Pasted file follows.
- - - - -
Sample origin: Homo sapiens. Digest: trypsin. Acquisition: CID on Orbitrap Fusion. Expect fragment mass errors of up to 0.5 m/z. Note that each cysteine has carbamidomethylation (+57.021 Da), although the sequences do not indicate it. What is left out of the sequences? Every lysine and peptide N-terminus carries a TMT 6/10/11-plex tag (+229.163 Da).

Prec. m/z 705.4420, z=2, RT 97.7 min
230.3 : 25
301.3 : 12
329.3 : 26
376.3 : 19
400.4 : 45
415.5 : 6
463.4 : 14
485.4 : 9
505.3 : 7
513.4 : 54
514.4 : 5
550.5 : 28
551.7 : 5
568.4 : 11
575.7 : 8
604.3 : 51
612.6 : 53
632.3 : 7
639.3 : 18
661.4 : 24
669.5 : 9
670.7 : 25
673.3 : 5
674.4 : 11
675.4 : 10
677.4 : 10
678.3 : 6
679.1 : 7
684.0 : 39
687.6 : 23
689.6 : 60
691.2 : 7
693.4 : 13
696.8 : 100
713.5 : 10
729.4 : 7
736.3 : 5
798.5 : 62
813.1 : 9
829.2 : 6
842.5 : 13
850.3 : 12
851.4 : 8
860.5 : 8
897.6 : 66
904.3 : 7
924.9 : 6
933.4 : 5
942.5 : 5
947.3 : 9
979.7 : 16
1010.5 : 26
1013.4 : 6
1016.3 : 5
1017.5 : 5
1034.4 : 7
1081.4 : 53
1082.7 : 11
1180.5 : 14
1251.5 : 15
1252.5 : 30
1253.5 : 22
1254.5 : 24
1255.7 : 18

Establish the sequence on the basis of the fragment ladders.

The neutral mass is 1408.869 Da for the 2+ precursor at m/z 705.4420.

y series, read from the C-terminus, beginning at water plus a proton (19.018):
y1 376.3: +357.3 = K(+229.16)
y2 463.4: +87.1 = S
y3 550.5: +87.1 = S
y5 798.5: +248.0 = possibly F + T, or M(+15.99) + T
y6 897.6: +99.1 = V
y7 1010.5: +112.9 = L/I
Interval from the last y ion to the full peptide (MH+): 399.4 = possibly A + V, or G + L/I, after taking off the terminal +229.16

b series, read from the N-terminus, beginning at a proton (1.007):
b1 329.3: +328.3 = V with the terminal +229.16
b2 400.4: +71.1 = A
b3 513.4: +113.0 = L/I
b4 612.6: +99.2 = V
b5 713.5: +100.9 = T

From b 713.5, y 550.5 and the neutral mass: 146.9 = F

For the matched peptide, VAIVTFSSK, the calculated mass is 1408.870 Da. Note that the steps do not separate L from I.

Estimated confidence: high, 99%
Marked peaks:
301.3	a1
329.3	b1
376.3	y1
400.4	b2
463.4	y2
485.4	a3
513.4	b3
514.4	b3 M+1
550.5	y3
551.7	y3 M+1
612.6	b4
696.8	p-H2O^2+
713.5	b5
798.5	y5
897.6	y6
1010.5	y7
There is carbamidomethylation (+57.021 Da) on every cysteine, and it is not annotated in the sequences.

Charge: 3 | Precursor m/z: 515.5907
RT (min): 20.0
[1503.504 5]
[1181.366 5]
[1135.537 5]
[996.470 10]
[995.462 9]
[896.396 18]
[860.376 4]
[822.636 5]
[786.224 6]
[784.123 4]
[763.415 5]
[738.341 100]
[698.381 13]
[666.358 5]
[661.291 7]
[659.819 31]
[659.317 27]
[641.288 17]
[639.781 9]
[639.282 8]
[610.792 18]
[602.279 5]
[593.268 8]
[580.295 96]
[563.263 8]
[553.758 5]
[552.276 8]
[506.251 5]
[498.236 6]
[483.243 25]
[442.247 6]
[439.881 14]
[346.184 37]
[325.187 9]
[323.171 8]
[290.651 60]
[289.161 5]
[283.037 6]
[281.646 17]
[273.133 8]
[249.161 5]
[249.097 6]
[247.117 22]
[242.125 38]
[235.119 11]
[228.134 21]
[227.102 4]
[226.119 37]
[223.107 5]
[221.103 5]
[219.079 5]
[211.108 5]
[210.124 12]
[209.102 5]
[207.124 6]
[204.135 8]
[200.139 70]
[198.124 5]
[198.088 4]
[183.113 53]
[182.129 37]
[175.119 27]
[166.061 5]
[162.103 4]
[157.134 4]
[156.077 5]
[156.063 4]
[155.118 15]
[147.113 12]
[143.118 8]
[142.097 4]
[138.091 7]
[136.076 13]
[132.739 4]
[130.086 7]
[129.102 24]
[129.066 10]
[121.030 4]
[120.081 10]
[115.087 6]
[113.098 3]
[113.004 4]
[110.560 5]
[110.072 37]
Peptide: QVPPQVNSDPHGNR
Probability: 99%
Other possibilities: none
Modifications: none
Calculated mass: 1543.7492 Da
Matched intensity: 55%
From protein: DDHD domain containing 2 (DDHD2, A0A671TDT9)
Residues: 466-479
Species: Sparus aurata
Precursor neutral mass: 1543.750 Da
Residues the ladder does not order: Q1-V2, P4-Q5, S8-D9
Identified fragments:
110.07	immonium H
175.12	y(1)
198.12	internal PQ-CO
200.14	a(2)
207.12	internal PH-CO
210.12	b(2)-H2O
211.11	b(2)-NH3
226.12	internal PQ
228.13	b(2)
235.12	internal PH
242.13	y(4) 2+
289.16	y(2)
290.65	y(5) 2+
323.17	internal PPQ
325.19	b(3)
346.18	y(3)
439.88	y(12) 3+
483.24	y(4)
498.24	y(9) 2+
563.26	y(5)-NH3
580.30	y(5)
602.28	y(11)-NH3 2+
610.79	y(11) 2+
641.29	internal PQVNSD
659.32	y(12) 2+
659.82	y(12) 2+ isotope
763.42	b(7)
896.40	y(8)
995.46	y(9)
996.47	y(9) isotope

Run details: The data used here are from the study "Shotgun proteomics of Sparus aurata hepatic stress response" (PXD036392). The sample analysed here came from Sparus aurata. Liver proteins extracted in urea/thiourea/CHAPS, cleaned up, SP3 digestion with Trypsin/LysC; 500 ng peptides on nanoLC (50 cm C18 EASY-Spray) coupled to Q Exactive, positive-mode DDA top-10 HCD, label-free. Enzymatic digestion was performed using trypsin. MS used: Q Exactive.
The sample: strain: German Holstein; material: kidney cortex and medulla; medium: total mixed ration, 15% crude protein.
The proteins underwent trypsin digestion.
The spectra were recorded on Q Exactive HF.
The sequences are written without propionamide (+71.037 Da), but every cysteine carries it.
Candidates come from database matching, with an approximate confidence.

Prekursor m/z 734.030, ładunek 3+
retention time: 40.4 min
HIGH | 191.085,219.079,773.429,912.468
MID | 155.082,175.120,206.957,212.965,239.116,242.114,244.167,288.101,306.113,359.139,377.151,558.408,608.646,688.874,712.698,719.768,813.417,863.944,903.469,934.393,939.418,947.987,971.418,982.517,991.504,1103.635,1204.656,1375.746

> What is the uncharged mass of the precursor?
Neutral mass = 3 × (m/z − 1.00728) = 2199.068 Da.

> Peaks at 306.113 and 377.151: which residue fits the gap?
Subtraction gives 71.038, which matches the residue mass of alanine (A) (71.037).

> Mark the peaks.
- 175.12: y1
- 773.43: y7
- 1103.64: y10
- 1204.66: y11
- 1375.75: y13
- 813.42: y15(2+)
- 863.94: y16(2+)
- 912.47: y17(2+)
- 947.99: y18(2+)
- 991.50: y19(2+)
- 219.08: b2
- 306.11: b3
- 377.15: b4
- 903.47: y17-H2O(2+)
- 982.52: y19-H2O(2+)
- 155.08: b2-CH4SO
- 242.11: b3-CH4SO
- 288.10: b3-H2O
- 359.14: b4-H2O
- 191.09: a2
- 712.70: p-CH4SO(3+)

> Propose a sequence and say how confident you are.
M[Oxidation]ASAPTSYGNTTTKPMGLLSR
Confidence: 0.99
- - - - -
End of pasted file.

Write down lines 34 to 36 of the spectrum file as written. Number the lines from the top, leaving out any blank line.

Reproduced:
691.2 : 7
693.4 : 13
696.8 : 100